The 10 Things You’ll Always Find in Ideal Learning Environments

by | Mar 26, 2018

You know when you experience ideal learning environments simply by looking around you. Learning is collaborative and harmonious, and the work is challenging in a way that sparks interest and excitement. As a result, teachers and students are happy and focused. As you observe ideal learning environments, you realize that everything just works.

Terry Heick from TeachThought understands what ideal learning environments need to thrive. In fact, he talks all about them at length in the article The Characteristics Of A Highly Effective Learning Environment. We’ve decided to summarize them below because they’re too good not to share. However, if you want to read more about them, just click on the infographic.

10 Things That Define Ideal Learning Environments

  1. The students ask more question than the teachers. Students get curious when they are engaged and excited about learning. From there, meaningful questions happen naturally.
  2. Questions are valued over answers. Not just any questions either—these are the essential questions that spark real learning.
  3. Ideas come from divergent sources. “Consider sources like professional and cultural mentors, the community, content experts outside of education, and even the students themselves,” Terry advises.
  4. A variety of learning models are used. Every student is unique and talented in the modern classroom. That’s why teachers in ideal learning environments cater to multiple learning styles and preferences.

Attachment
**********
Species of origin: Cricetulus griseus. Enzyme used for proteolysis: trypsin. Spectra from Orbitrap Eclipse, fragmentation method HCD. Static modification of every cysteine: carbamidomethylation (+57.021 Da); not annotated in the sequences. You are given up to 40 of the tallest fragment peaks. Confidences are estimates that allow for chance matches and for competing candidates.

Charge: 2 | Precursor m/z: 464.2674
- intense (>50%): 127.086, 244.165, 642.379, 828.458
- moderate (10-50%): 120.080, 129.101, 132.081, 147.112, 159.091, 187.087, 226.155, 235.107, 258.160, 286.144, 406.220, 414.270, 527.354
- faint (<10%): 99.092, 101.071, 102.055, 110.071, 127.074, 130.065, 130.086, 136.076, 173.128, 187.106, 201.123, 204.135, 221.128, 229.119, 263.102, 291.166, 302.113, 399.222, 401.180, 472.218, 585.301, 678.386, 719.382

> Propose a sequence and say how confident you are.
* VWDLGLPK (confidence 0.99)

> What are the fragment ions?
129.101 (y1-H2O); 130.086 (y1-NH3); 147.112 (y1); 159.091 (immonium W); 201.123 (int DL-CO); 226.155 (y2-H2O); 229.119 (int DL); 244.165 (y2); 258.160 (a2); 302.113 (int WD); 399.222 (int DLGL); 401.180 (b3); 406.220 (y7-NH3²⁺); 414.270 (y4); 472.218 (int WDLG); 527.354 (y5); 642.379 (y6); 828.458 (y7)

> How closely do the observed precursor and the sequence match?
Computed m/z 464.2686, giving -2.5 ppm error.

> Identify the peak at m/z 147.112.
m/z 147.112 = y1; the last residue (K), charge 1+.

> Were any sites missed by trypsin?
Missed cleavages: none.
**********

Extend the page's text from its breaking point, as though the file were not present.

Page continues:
5. Classroom learning “empties” into a connected community. Real learning starts and extends beyond the classroom. As such, learning is tailored to the world beyond school to ensure students’ success. As Terry says, learning “has to leave the classroom because they do.”
  6. Learning is personalized by a variety of criteria. This includes curriculum, pedagogy, and the learning environment itself. It also incorporates the endless possibilities in front of us every day for creating teachable moments.
  7. Assessment is persistent, authentic, transparent, and never punitive. Ultimately, the best assessment we can use with our students is formative assessment.
  8. Criteria for success is balanced and transparent. We must involve students in the development, application and reporting of assessment as much as possible.
  9. Learning habits are constantly modelled. In other words, monkey see, monkey do.
  10. There are constant opportunities for practice. Getting feedback and not having the opportunity to act on it is limiting and counter-productive. Students must have the opportunities to utilize what the feedback we give is meant to teach them.

Read Terry Heick’s full article on TeachThought.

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